Rio de Janeiro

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Cristo Redentor from a distance

Rio. Everybody loves Rio. Everyone. (except my mother who warned me not to trust cariocas) There are songs and movies about this fascinating city and its legendary beaches, so I was excited to find out what exactly was the allure of this beautiful and somewhat dangerous place.

For this being my 5th time to Brazil, its surprising that this was my first trip to Rio. I went on a bus of 50 other gringo exchange students and our tour guides, Lucas, Igor and Eduardo. We didn’t have much time in Rio, only about 2 days, but I’m content with that since it certainly won’t be my last trip there (I’m planning another one now!)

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Favela Santa Marta

On Saturday, our first full day, we went on a tour of the Favela Santa Marta. Favela is the Brazilian term for slum. Some of them are quite dangerous and overrun with drug lords. Some people felt uncomfortable with the idea of touring a favela, but it has actually become quite common in recent years. Michael Jackson even filmed his music video for “They Don’t Care About Us” at this place. Our tour guide was a resident of the favela and appreciated our curiosity about his neighborhood. During the tour he invited all of us into his house, which was very tidy and tastefully decorated. We said bom dia to his mother who was cooking lunch, and then headed up to a nice area to have our own lunch of feijoada. Feijoada is a very Brazilian stew of beans, beef, and pork. It originated with the slaves in Brazil who were given beans and meat scraps from their owners to make a meal. The favelas were painted bright different colors as part of a beautification project. On the way up, we climbed thousands of steps to the top, but on our way back we discovered how the residents make their way up and down every day- an electric tram. Of course. The homes were nice – simple, but nice. Many of them even had flat screen TVs. We walked through the favelas, past the residents carrying on with their daily lives. Children were playing, women were doing each others hair, and groups of guys were hanging out, whistling at the gringas walking past and casually passing around a joint.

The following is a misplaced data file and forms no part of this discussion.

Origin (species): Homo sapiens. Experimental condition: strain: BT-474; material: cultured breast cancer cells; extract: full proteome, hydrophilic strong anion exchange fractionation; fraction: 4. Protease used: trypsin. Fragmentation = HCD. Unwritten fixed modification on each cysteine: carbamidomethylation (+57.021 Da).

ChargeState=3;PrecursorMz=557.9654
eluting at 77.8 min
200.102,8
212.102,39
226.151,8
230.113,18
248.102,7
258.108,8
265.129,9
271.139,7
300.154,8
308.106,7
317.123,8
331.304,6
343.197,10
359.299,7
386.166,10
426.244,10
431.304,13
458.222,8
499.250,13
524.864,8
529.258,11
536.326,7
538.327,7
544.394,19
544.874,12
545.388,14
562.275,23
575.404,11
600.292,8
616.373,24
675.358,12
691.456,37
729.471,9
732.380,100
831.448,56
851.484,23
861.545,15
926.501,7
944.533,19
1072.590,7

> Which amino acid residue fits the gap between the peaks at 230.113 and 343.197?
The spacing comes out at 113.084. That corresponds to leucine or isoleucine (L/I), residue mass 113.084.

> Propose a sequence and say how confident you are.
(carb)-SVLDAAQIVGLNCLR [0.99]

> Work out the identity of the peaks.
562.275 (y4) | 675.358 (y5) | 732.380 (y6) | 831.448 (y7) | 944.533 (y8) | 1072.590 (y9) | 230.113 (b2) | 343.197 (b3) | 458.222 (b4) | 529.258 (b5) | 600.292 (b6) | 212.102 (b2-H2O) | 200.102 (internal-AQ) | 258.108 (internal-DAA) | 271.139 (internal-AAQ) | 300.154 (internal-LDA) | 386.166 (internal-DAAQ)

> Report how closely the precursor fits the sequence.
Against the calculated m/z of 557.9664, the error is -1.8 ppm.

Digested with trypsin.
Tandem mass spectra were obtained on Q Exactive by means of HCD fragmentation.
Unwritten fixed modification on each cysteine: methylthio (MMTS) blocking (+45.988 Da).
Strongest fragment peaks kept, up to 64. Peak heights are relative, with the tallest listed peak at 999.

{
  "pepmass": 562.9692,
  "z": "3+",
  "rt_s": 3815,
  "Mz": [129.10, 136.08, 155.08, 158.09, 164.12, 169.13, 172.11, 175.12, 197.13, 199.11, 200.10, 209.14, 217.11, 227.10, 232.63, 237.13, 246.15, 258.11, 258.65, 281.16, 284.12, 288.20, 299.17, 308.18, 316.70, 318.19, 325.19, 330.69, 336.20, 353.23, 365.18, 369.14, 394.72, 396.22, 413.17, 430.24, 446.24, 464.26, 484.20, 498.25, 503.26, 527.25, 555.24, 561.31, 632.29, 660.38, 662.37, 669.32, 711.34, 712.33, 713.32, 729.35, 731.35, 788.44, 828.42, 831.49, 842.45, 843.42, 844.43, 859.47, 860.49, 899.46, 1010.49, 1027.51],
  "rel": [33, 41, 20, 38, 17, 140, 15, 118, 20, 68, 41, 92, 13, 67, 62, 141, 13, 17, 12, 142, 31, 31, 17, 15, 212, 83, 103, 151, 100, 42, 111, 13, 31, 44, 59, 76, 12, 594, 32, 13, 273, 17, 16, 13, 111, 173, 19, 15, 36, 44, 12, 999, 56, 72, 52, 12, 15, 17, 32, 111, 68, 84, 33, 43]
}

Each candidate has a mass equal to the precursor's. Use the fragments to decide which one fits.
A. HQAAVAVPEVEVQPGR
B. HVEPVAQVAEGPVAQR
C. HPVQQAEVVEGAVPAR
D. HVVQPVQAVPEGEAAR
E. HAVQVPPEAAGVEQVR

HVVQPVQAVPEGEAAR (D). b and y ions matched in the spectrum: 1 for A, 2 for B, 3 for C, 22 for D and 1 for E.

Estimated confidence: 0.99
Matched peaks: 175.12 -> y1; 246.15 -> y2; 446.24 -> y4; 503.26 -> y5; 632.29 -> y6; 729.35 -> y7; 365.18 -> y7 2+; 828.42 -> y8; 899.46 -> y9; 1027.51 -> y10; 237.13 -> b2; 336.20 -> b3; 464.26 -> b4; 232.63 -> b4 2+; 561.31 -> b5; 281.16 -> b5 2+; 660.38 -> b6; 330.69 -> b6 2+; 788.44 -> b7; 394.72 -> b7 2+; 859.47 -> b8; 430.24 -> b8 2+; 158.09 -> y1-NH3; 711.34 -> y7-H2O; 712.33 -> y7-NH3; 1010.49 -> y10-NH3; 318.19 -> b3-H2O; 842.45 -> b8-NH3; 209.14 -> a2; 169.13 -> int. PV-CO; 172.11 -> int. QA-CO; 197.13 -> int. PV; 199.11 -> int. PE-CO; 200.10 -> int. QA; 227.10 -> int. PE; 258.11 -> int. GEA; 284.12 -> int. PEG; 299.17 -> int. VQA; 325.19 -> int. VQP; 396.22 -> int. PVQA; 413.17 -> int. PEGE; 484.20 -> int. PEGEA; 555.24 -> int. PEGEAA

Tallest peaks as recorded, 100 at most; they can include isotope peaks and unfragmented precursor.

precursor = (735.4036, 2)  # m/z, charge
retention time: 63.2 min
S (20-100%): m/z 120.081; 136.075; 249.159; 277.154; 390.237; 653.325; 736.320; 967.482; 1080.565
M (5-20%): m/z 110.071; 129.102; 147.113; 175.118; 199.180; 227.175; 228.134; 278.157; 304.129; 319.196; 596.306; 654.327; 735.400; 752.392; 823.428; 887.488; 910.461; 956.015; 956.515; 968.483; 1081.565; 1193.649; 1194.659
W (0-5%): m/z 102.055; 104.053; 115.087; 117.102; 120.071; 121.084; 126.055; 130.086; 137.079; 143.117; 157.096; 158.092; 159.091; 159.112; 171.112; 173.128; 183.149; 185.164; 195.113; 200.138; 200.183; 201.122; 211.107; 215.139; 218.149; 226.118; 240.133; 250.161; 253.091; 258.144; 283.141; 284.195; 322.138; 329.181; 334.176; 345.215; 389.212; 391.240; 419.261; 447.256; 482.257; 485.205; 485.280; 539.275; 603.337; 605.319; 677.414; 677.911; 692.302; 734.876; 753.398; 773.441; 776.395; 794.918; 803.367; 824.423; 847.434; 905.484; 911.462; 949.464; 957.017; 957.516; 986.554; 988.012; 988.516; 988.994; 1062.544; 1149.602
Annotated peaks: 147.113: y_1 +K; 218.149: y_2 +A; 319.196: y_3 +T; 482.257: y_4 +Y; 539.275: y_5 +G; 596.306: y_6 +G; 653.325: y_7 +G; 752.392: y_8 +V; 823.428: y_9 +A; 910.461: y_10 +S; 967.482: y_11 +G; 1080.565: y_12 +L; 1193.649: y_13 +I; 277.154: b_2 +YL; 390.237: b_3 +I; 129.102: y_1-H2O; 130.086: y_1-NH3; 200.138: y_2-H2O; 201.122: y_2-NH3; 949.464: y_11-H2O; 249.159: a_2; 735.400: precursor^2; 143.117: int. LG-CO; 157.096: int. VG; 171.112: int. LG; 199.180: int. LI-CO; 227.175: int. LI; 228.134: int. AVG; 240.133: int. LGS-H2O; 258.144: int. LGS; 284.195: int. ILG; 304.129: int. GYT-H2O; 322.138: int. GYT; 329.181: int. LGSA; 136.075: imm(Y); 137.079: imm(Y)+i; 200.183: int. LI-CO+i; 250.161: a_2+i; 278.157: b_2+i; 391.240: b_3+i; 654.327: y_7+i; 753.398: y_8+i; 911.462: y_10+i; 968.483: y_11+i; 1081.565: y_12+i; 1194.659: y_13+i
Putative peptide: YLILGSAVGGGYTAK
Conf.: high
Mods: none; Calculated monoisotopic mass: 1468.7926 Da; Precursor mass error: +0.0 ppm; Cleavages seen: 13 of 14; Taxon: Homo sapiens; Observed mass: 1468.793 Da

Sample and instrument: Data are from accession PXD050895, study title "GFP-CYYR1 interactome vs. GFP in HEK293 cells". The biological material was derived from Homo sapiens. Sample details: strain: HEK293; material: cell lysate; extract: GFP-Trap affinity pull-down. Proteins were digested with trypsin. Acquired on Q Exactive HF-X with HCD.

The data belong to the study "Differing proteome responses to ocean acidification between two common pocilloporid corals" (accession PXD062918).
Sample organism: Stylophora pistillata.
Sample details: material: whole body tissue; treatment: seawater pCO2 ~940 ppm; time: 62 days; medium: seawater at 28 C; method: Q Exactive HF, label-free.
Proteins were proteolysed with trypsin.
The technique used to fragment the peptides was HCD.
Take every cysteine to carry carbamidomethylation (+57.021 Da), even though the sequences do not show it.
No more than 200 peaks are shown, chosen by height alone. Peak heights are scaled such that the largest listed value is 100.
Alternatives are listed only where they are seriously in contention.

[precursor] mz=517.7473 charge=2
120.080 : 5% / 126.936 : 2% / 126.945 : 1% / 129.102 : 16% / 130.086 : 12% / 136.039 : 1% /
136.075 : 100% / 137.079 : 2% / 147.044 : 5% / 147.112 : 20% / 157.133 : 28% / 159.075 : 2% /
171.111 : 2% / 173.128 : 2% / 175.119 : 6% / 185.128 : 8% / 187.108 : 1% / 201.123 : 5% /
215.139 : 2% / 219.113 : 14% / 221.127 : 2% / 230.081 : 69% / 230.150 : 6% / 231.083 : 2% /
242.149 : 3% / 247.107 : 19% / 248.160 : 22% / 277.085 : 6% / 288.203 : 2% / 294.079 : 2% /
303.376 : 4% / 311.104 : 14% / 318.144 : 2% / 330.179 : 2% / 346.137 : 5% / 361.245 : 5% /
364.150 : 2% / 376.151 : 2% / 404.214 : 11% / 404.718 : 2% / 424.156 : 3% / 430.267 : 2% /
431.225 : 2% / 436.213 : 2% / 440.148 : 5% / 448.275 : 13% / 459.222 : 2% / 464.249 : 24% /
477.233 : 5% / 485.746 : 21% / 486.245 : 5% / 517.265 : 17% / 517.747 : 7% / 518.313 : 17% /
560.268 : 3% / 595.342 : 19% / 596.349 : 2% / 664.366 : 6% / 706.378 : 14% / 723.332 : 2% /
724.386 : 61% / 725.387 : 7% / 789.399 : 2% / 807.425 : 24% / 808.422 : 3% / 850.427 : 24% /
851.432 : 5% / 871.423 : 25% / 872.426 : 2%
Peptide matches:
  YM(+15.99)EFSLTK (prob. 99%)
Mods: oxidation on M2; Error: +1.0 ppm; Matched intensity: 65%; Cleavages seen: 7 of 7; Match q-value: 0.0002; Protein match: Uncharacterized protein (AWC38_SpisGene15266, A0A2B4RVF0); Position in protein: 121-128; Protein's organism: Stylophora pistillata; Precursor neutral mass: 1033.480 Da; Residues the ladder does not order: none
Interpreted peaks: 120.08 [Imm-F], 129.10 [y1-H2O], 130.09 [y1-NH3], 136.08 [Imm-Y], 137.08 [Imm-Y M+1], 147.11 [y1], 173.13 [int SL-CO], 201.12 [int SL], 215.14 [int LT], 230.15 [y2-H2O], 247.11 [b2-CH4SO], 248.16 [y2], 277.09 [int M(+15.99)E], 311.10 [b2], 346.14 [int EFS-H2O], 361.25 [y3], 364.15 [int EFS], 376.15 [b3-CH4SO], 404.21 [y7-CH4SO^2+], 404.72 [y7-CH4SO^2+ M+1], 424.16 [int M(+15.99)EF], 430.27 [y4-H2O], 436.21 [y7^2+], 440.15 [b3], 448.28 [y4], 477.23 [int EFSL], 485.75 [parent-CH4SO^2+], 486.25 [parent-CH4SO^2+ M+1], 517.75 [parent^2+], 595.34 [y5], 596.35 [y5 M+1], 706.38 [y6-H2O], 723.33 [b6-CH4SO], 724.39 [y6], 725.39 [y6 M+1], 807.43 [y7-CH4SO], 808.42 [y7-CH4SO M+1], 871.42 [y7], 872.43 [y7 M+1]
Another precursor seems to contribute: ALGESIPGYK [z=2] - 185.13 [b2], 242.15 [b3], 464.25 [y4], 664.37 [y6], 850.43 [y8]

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On Sunday morning, we witnessed the sun rise in all its glory from the east horizon on Copacabana Beach. There are 28 million posts on Instagram hashtagged #sunrise, and I’m sure each of those is special and unique as all sunrises are, but there’s just something about being with new friends from all over the world in Rio de Janeiro on Copacabana watching the sky go from pitch black to bright blue while blasting all of the colors of the spectrum in between. Its one of my most special memories in Brazil and I will always treasure it.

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After the sun had risen and was sitting high as if it had never set in the first place, we found an amazing place which served an American breakfast buffet, complete with fresh orange juice, eggs Benedict and, most importantly, lots and lots of bacon. The rest of Sunday was spent on the beautiful beach of Ipanema. We spent the time napping in the sun and surviving the waves. By using the word survive, I’m implying that they were trying to kill us. Or at least injure us to a certain degree. You have to get past the breaking point of the waves to really enjoy the ocean, but getting in and out of that was a struggle. The waves knocked me over multiple times- I’m pretty sure I actually did a 360 degree flip multiple times, ending up upside down. At one point, after being knocked down and shoved back to the beach, I was left sitting in the sand trying to cough out the salt water and pull myself together. I thought, I’m way too far back to have to worry about the waves… WRONG. Another giant wave heaved itself out of the ocean, smacked me in the face and caused me to skid probably about 20 meters across the sand. You could have filmed it, it was such a joke. But, an excellent exfoliation opportunity.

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The waves were exhausting and we ended up taking a break in search of food. I found the most heavenly beach snack my mouth has ever discovered, tapioca recheada. It’s these Brazilian crepes/pancake pockets made of tapioca flour, which provides this amazing soft, warm, crunchy but chewy texture. Mine was stuffed with cheese and pork, but they can also be made sweet with fruit and dulce de leche. I’m going to look the recipe up, master this and make it when I get back to Texas!

Até logo, Rio. I’ll be back.

 

 

 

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